Last week HBO debuted Weight of the Nation, a four-part miniseries examining the obesity epidemic in the United States . It’s likely difficult for you to find the time, or desire, to watch a four-hour documentary. Especially when you’re trying to Keep up with Kardashians.
But you wanna stay informed, right? Of course you do. So as a service, I’m here with the Cliff Notes®. Now you can participate when the over-educated know-it-all brings it up at a party or BBQ.
Part 3: Children in Crisis
Part 3 covers the affect of the obesity crisis on children. Simply the saddest and most infuriating section of the program.
A scene in one profile of child struggling with obesity particularly struck me. This child’s parent was very concerned about her weight. Going so far as to have her enrolled in a wellness program at the local clinic. Clearly she understands the ramifcations on her child’s health.
Yet, when filmed at home the child was eating a bowl Co-Co Puffs and drinking V8 Splash. Both are loaded with sugar and directly causing her obesity. Through her misunderstanding of nutrition, the caring mother was undermining her very efforts to improve her child’s health.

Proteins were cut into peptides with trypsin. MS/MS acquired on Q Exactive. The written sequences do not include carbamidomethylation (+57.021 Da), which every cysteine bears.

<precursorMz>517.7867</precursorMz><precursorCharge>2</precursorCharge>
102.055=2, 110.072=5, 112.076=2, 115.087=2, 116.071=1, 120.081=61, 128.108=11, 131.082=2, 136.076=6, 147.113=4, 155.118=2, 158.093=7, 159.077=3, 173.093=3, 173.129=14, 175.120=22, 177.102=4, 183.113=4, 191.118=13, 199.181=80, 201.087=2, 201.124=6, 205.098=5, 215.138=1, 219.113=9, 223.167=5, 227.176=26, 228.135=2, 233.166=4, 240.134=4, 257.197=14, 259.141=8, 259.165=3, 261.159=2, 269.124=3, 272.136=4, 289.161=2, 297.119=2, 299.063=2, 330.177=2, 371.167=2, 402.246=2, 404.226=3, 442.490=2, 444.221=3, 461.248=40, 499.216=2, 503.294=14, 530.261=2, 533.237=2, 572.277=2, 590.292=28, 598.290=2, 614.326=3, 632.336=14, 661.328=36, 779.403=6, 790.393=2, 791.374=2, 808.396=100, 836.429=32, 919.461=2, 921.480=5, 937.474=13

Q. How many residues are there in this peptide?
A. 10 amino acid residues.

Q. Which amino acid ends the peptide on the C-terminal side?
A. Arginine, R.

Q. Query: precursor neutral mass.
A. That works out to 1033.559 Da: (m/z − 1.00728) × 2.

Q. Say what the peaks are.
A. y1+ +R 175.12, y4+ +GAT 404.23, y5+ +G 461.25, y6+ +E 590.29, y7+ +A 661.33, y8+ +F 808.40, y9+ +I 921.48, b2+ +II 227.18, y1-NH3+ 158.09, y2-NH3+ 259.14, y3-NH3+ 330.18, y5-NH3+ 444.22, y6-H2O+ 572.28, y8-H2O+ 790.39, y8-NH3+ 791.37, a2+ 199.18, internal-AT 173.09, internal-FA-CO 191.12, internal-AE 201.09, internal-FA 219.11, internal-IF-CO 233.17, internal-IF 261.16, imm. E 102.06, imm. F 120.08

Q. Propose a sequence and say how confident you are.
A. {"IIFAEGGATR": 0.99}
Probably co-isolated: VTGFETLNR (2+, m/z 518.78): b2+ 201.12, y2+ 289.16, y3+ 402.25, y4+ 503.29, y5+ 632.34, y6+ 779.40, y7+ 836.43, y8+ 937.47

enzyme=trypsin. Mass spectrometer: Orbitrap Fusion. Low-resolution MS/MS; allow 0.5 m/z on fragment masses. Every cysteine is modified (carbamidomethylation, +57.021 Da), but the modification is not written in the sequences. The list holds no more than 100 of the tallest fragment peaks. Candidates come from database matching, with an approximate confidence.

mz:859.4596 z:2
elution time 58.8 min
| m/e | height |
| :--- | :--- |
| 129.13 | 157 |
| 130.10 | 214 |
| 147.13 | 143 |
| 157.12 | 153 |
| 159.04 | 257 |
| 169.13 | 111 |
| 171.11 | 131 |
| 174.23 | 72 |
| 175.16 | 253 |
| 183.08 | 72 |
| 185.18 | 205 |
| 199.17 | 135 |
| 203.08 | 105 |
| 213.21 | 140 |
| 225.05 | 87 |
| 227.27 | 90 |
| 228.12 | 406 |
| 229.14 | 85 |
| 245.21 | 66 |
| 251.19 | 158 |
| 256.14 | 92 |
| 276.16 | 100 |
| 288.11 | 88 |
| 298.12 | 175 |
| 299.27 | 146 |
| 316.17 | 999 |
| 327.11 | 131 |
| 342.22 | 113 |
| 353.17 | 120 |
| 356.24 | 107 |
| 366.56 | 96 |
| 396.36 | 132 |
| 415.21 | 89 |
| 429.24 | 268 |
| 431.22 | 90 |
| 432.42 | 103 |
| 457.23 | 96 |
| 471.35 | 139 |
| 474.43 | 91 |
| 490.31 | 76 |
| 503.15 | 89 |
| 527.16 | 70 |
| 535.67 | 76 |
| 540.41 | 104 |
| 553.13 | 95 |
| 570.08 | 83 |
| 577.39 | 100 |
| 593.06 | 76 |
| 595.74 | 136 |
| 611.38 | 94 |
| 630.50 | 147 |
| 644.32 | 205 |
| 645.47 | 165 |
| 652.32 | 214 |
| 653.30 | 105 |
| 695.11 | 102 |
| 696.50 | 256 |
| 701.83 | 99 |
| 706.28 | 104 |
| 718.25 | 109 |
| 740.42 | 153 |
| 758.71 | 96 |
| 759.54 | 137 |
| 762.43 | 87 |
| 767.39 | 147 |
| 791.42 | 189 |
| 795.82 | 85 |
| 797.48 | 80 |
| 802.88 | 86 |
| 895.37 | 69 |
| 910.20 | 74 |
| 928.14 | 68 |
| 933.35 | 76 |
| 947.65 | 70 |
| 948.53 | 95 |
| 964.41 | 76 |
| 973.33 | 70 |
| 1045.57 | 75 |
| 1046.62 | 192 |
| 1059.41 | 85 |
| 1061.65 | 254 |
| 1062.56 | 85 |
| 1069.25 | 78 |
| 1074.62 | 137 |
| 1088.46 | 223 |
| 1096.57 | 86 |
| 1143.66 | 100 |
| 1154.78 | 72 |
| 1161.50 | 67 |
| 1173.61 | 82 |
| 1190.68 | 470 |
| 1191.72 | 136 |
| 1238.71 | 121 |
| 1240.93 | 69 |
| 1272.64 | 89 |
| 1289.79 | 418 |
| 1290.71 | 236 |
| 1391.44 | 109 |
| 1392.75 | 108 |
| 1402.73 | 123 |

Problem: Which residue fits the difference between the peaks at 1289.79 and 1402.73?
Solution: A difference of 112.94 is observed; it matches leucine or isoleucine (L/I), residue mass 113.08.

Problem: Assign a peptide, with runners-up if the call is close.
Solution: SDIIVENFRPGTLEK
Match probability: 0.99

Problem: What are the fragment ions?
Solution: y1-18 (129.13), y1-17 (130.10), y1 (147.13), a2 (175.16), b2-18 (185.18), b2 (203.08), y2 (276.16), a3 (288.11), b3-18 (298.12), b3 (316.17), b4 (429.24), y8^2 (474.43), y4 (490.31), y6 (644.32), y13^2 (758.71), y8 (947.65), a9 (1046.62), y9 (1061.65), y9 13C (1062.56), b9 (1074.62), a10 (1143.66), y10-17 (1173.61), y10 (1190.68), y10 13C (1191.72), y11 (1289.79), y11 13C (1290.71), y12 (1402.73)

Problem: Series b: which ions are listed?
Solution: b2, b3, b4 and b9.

Methinks this scene is repeated all across the country.
Part 4: Challenges
If you’re going to watch an hour of Weight of the Nation, make it this one. It begins by charting a history of human diet and agriculture to illustrate how the food enviornment we currently live in doesn’t jive with how were built.
An overview of the link between poverty and obesity drives the point home further before a lengthy discussion on industrial agriculture and the big business of food summarizes the challenges our society faces. Two quotes summarize the ladder portion perfectly:
On industrial agriculture:
We don’t even have enough fruits and vegetables being grown for every American to meet dietary recommendations.
On Big Food:
The kind of food we eat is the kind that is most profitable.
Lastly, in a decidedly positive turn, we are introduced to different companies, cities, communities, and citizens who are pushing efforts to combat the obesity epidemic. The documentary ends with a series of hopeful examples and statements for ultimate success combating obesity.
Overall, I’d recommend checking out Weight of the Nation. The first two parts made me feel this was the same old lecturing and doomsday predicitions that, while true, typically fall on deaf ears.
In the end though, I feel Weight of the Nation, while not perfect and not the seminal documentary the changes the way we look at the obesity epidemic, achieves its goal of starting discussion. After all, that’s what we’re doing now.
Weight of the Nation Parts 1 & 2 Cliff Notes